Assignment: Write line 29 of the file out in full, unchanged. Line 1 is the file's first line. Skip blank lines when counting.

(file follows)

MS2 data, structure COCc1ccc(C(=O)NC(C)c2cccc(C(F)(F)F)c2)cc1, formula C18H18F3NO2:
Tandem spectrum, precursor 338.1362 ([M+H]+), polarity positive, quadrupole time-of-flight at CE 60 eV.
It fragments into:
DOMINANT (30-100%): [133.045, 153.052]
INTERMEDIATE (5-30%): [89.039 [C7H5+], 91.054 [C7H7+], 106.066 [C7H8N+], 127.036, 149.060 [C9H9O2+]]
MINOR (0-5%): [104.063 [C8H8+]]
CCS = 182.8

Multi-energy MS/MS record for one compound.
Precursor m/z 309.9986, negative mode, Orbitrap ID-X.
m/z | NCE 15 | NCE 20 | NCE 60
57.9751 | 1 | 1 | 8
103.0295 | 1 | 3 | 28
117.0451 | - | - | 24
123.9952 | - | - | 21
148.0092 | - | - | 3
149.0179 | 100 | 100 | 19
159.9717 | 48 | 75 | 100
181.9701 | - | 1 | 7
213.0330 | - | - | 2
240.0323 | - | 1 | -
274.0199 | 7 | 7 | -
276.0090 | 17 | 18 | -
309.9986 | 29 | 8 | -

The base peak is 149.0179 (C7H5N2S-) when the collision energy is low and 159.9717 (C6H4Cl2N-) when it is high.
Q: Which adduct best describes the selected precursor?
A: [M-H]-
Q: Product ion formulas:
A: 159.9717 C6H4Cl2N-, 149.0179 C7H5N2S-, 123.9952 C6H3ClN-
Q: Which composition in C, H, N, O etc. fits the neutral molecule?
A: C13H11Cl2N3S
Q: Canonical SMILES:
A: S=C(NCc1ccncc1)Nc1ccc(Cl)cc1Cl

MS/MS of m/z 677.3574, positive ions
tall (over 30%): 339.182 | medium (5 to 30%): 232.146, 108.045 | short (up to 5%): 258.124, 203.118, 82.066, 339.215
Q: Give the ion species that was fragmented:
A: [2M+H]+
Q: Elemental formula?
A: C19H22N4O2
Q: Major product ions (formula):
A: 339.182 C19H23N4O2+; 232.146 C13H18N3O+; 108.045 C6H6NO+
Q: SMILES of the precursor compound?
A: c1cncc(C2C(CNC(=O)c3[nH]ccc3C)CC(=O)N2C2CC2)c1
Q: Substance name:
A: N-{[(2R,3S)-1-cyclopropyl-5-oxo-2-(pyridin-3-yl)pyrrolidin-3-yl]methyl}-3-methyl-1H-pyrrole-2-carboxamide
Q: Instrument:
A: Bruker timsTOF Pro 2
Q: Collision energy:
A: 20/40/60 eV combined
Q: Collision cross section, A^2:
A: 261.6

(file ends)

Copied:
Q: Which composition in C, H, N, O etc. fits the neutral molecule?